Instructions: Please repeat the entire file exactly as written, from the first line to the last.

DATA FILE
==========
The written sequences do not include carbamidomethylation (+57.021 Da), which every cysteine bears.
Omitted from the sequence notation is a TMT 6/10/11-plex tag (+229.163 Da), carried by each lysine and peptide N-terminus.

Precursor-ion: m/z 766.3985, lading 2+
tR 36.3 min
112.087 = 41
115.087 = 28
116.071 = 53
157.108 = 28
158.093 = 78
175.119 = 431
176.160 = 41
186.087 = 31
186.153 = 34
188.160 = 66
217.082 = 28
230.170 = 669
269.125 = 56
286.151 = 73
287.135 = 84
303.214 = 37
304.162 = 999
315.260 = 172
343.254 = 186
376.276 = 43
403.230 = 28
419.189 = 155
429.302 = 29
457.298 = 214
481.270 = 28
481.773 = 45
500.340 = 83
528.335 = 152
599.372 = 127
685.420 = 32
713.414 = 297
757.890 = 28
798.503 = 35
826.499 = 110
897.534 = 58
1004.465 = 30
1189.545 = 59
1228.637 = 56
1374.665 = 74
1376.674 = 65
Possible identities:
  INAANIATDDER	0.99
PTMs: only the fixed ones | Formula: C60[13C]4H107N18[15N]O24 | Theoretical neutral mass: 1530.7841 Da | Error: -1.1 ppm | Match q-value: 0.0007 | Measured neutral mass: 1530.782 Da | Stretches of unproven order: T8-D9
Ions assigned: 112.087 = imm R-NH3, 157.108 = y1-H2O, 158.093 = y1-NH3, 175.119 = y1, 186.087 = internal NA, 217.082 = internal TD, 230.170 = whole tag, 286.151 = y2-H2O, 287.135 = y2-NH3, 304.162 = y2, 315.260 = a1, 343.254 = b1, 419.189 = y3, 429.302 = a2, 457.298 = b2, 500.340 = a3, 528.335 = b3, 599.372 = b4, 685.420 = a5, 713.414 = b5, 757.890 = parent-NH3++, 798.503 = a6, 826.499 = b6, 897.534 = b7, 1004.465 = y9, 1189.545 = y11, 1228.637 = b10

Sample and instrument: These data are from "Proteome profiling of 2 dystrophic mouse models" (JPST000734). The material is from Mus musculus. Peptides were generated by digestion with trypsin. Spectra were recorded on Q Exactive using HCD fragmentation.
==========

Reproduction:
The written sequences do not include carbamidomethylation (+57.021 Da), which every cysteine bears.
Omitted from the sequence notation is a TMT 6/10/11-plex tag (+229.163 Da), carried by each lysine and peptide N-terminus.

Precursor-ion: m/z 766.3985, lading 2+
tR 36.3 min
112.087 = 41
115.087 = 28
116.071 = 53
157.108 = 28
158.093 = 78
175.119 = 431
176.160 = 41
186.087 = 31
186.153 = 34
188.160 = 66
217.082 = 28
230.170 = 669
269.125 = 56
286.151 = 73
287.135 = 84
303.214 = 37
304.162 = 999
315.260 = 172
343.254 = 186
376.276 = 43
403.230 = 28
419.189 = 155
429.302 = 29
457.298 = 214
481.270 = 28
481.773 = 45
500.340 = 83
528.335 = 152
599.372 = 127
685.420 = 32
713.414 = 297
757.890 = 28
798.503 = 35
826.499 = 110
897.534 = 58
1004.465 = 30
1189.545 = 59
1228.637 = 56
1374.665 = 74
1376.674 = 65
Possible identities:
  INAANIATDDER	0.99
PTMs: only the fixed ones | Formula: C60[13C]4H107N18[15N]O24 | Theoretical neutral mass: 1530.7841 Da | Error: -1.1 ppm | Match q-value: 0.0007 | Measured neutral mass: 1530.782 Da | Stretches of unproven order: T8-D9
Ions assigned: 112.087 = imm R-NH3, 157.108 = y1-H2O, 158.093 = y1-NH3, 175.119 = y1, 186.087 = internal NA, 217.082 = internal TD, 230.170 = whole tag, 286.151 = y2-H2O, 287.135 = y2-NH3, 304.162 = y2, 315.260 = a1, 343.254 = b1, 419.189 = y3, 429.302 = a2, 457.298 = b2, 500.340 = a3, 528.335 = b3, 599.372 = b4, 685.420 = a5, 713.414 = b5, 757.890 = parent-NH3++, 798.503 = a6, 826.499 = b6, 897.534 = b7, 1004.465 = y9, 1189.545 = y11, 1228.637 = b10

Sample and instrument: These data are from "Proteome profiling of 2 dystrophic mouse models" (JPST000734). The material is from Mus musculus. Peptides were generated by digestion with trypsin. Spectra were recorded on Q Exactive using HCD fragmentation.